Accusation cases have been a signature specialty of a nurse attorney when handling cases for some nurses. However, some nurses tend to forget this fact because they really felt like they should be responsible even if they never intended to commit such an error.
At the time of the initial incident, an RN was employed as a Private Duty Registered Nurse (RN) at a hospital facility in Grand Prairie, Texas, and had been in that position for nine (9) months.
On or about January 24, 2019, while employed as a Private Duty Registered Nurse (RN), the RN failed to provide nursing services/patient care as ordered and as scheduled for the patient in that the RN stayed at the patient’s home while the patient was at school. Additionally, the RN falsely documented vitals, intake, and output for the patient on her nursing visit note. The RN’s conduct was deceptive, created an inaccurate medical record, and was likely to injure the patient in that subsequent caregivers would rely on her documentation to base their future care decisions.
On or about February 9, 2019, while employed as a Private Duty Registered Nurse (RN), the RN failed to initiate Total Parenteral Nutrition (TPN) overnight for the patient as ordered by the physician. The patient was discovered the following morning by his parents and the oncoming shift nurse to be limp, lethargic, unresponsive to verbal commands, and had a glucose reading of 54 mg/dl. The RN’s conduct unnecessarily exposed the patient to a risk of harm from complications associated with hypoglycemia and may have contributed to the patient’s subsequent change in condition.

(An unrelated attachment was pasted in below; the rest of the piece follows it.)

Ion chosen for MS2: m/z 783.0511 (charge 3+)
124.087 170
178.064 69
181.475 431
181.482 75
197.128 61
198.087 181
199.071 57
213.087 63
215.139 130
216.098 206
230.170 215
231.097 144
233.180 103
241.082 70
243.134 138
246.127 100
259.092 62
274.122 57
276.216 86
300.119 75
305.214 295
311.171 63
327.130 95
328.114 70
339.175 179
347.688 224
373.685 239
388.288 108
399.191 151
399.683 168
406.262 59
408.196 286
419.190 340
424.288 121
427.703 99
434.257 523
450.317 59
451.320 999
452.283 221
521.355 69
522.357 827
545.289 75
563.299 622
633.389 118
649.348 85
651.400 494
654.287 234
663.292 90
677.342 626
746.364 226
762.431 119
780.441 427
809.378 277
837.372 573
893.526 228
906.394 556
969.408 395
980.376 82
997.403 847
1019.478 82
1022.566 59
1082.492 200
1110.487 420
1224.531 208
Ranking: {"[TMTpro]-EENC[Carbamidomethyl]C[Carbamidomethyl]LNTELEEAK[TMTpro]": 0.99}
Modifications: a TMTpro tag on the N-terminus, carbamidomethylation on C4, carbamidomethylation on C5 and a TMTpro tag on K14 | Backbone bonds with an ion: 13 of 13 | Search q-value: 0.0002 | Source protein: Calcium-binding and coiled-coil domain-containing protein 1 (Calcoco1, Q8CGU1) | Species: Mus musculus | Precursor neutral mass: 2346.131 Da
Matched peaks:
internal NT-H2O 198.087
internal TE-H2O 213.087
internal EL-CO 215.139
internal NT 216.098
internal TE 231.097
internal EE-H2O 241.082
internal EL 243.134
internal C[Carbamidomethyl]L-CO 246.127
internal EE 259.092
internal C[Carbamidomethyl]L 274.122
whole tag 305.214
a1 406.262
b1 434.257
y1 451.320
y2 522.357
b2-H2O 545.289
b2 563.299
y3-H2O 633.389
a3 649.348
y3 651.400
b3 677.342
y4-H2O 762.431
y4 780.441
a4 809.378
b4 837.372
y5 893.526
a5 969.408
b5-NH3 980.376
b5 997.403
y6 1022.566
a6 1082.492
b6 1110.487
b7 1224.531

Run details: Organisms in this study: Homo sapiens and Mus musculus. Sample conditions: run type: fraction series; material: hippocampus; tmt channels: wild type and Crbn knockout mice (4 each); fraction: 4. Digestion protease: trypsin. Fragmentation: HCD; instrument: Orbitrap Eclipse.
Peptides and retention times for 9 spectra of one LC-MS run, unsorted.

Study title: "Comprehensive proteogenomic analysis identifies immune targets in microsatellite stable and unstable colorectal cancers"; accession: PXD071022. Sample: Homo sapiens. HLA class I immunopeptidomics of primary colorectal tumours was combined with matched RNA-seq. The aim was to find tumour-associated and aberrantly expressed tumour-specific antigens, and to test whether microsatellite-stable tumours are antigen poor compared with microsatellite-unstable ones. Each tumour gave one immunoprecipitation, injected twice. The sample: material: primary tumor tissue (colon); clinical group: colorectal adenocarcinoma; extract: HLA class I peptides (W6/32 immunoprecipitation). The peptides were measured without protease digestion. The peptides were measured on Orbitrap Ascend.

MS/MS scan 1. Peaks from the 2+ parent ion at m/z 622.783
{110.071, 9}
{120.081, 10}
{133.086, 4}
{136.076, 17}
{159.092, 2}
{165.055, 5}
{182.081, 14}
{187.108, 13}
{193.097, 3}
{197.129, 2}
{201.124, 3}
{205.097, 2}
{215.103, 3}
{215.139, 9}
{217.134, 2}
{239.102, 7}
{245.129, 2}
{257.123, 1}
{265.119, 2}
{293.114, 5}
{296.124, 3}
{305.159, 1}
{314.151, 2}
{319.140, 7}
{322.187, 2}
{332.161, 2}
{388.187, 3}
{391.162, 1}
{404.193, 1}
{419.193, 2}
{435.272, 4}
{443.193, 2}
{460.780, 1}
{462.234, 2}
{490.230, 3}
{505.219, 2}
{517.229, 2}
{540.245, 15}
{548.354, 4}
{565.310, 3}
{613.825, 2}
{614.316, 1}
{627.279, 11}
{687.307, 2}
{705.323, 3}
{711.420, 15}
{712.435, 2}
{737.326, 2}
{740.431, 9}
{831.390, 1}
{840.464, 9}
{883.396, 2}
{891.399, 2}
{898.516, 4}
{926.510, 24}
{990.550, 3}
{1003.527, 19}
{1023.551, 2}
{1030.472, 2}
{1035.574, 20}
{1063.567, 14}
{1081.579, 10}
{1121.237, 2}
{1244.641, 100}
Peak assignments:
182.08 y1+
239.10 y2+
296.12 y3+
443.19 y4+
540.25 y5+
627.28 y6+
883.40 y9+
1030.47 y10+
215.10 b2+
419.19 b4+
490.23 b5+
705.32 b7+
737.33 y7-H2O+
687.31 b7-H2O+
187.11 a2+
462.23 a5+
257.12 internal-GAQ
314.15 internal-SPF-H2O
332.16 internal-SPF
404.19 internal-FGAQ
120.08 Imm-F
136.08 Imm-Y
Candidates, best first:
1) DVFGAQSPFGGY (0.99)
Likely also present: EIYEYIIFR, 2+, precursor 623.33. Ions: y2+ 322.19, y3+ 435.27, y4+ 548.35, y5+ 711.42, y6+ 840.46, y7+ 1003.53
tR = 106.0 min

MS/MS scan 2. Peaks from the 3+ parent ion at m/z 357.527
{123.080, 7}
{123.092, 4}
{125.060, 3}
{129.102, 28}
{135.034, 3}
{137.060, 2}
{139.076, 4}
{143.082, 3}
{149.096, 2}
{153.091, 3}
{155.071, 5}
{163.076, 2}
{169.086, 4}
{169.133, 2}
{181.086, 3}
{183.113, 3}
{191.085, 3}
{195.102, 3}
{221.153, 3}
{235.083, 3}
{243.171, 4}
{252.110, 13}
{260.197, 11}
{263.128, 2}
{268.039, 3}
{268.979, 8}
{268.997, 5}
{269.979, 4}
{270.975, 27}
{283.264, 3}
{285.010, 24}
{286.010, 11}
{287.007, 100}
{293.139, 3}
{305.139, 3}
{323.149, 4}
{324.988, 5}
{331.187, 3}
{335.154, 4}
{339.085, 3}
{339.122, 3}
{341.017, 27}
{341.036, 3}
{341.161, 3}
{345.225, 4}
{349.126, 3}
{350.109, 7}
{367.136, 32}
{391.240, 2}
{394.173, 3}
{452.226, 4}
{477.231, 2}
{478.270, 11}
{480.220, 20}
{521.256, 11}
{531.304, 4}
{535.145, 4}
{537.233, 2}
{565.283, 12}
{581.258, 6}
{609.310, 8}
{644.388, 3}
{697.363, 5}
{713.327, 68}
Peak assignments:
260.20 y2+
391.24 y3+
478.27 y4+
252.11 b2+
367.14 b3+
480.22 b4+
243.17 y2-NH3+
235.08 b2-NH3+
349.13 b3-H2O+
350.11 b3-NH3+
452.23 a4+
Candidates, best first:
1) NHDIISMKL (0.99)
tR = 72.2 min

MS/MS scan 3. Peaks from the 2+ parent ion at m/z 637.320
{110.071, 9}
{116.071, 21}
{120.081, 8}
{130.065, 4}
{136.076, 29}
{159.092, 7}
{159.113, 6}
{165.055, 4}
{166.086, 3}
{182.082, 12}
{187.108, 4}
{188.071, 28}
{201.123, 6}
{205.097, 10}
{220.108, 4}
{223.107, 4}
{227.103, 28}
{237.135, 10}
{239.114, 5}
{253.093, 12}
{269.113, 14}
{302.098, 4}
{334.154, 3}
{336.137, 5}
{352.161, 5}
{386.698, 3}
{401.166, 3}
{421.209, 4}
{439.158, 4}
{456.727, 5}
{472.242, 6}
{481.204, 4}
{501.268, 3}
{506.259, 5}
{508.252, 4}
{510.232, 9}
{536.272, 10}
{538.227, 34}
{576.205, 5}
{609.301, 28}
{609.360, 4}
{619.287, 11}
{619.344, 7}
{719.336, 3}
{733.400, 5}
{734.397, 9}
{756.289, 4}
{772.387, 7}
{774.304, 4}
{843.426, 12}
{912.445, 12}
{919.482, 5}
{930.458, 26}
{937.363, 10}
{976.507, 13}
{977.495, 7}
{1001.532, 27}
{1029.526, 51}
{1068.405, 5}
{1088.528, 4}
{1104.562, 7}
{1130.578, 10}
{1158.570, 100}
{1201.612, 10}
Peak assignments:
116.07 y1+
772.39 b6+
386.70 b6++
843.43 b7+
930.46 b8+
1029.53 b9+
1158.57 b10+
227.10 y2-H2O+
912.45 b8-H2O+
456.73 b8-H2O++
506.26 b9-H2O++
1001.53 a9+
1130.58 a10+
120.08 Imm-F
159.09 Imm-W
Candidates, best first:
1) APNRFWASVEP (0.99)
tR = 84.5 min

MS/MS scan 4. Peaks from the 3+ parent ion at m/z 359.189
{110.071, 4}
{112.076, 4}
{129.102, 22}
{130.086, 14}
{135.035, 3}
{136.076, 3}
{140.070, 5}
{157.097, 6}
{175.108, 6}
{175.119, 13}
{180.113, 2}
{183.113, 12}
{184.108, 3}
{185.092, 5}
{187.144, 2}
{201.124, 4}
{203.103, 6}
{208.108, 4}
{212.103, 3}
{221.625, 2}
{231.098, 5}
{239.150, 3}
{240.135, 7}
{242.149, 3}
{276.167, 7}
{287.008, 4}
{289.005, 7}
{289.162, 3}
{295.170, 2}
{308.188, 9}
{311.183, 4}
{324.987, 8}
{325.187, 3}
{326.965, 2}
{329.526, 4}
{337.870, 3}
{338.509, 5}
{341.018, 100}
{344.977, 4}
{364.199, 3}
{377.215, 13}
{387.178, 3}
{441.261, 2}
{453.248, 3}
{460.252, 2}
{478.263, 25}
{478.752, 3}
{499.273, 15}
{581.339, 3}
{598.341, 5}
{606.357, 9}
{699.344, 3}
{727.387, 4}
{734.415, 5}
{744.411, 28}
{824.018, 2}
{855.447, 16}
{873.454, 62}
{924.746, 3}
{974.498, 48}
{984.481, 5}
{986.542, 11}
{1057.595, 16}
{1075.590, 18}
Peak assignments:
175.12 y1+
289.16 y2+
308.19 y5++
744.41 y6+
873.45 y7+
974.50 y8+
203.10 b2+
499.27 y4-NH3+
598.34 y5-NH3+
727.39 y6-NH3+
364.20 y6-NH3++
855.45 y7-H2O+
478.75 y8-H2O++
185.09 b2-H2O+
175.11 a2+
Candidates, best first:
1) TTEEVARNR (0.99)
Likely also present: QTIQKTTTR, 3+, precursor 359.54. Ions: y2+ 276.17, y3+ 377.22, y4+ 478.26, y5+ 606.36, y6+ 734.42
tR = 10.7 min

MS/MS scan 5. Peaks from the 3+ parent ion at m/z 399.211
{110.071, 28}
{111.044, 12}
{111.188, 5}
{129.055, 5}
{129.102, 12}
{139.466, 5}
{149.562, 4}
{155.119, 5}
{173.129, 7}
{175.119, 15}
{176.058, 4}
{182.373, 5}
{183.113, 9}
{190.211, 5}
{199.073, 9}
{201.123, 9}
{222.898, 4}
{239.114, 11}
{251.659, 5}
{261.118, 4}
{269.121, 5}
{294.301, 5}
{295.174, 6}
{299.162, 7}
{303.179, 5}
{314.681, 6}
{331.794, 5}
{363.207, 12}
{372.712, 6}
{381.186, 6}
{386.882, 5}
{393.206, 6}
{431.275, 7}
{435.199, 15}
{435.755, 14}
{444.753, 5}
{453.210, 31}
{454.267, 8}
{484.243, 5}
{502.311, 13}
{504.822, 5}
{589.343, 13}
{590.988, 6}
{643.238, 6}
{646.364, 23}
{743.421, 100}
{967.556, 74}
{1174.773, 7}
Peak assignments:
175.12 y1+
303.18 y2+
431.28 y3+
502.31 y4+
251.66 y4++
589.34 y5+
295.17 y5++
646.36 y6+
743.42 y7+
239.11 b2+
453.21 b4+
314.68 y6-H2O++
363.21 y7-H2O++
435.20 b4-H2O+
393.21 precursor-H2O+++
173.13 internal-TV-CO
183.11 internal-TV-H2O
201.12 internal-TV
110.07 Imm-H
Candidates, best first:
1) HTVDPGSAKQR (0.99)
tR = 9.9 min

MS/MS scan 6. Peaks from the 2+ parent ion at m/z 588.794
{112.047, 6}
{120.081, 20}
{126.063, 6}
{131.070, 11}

On or about February 9, 2019, while employed as a Private Duty Registered Nurse (RN), the RN left the central line of the patient unclamped for the duration of her shift. The RN’s conduct unnecessarily exposed the patient to a risk of harm from clotting and may have compromised the patient’s central line.
In response to the incident on January 24, 2019, the RN states when she arrived at the patient’s home, the mother updated her on the patient’s condition at the school and informed her that she wanted her to help clean and iron around her house until the patient returned from school. Further, the RN states she cannot confirm false charting and states she never intentionally or maliciously falsely charted. Regarding the incidents on February 9, 2019, the RN states she hooked up the TPN to infuse, but later turned off the pump because the patient became anxious and was concerned about air in the line. The RN admits she forgot to turn the pump back on to begin the infusion. The RN denies that the patient was unresponsive or sluggish, and states the patient was answering all questions appropriately when the dad and oncoming shift nurse showed up. The RN further states that she can’t say for certain that the tubing was unclamped, but adds that the tubing stayed connected the entire time so a closed system was maintained at all times.
As a result, the Texas Board of Nursing placed her RN license in disciplinary action. It’s too bad that she failed to hire a nurse attorney for assistance, knowing that she had every reason to defend herself in the first place. Her defense would have gotten better if she actually sought legal consultation from a Texas nurse attorney as well.
So if you’re facing a complaint from the Board, it’s best to seek legal advice first. Texas Nurse Attorney Yong J. An is willing to assist every nurse in need of immediate help for nurse licensing cases. To contact him, please dial (832)-428-5679 for a confidential consultation or for more inquiries.